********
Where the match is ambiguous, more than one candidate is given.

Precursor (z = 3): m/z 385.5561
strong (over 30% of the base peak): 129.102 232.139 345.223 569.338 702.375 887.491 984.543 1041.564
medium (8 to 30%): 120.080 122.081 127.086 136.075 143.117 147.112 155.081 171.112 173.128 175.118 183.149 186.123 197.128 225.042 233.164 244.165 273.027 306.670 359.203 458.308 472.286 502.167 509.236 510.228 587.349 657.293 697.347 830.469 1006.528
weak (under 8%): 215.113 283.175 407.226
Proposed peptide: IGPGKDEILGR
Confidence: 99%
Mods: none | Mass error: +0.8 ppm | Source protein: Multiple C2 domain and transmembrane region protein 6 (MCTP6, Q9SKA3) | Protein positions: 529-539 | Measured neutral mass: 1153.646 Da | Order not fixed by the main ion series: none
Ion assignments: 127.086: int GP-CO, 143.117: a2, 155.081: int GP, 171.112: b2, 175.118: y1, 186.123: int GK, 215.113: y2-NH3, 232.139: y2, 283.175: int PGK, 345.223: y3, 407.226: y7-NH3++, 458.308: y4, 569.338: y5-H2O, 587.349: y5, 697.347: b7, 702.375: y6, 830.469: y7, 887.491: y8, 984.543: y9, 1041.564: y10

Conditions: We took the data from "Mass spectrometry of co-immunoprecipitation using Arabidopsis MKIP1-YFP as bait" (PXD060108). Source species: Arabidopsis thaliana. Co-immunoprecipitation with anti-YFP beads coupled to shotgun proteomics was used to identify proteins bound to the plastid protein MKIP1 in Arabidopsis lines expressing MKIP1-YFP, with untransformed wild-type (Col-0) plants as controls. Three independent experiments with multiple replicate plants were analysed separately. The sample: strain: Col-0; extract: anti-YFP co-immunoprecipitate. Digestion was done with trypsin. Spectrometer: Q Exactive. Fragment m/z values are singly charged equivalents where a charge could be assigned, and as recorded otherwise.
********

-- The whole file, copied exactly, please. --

Where the match is ambiguous, more than one candidate is given.

Precursor (z = 3): m/z 385.5561
strong (over 30% of the base peak): 129.102 232.139 345.223 569.338 702.375 887.491 984.543 1041.564
medium (8 to 30%): 120.080 122.081 127.086 136.075 143.117 147.112 155.081 171.112 173.128 175.118 183.149 186.123 197.128 225.042 233.164 244.165 273.027 306.670 359.203 458.308 472.286 502.167 509.236 510.228 587.349 657.293 697.347 830.469 1006.528
weak (under 8%): 215.113 283.175 407.226
Proposed peptide: IGPGKDEILGR
Confidence: 99%
Mods: none | Mass error: +0.8 ppm | Source protein: Multiple C2 domain and transmembrane region protein 6 (MCTP6, Q9SKA3) | Protein positions: 529-539 | Measured neutral mass: 1153.646 Da | Order not fixed by the main ion series: none
Ion assignments: 127.086: int GP-CO, 143.117: a2, 155.081: int GP, 171.112: b2, 175.118: y1, 186.123: int GK, 215.113: y2-NH3, 232.139: y2, 283.175: int PGK, 345.223: y3, 407.226: y7-NH3++, 458.308: y4, 569.338: y5-H2O, 587.349: y5, 697.347: b7, 702.375: y6, 830.469: y7, 887.491: y8, 984.543: y9, 1041.564: y10

Conditions: We took the data from "Mass spectrometry of co-immunoprecipitation using Arabidopsis MKIP1-YFP as bait" (PXD060108). Source species: Arabidopsis thaliana. Co-immunoprecipitation with anti-YFP beads coupled to shotgun proteomics was used to identify proteins bound to the plastid protein MKIP1 in Arabidopsis lines expressing MKIP1-YFP, with untransformed wild-type (Col-0) plants as controls. Three independent experiments with multiple replicate plants were analysed separately. The sample: strain: Col-0; extract: anti-YFP co-immunoprecipitate. Digestion was done with trypsin. Spectrometer: Q Exactive. Fragment m/z values are singly charged equivalents where a charge could be assigned, and as recorded otherwise.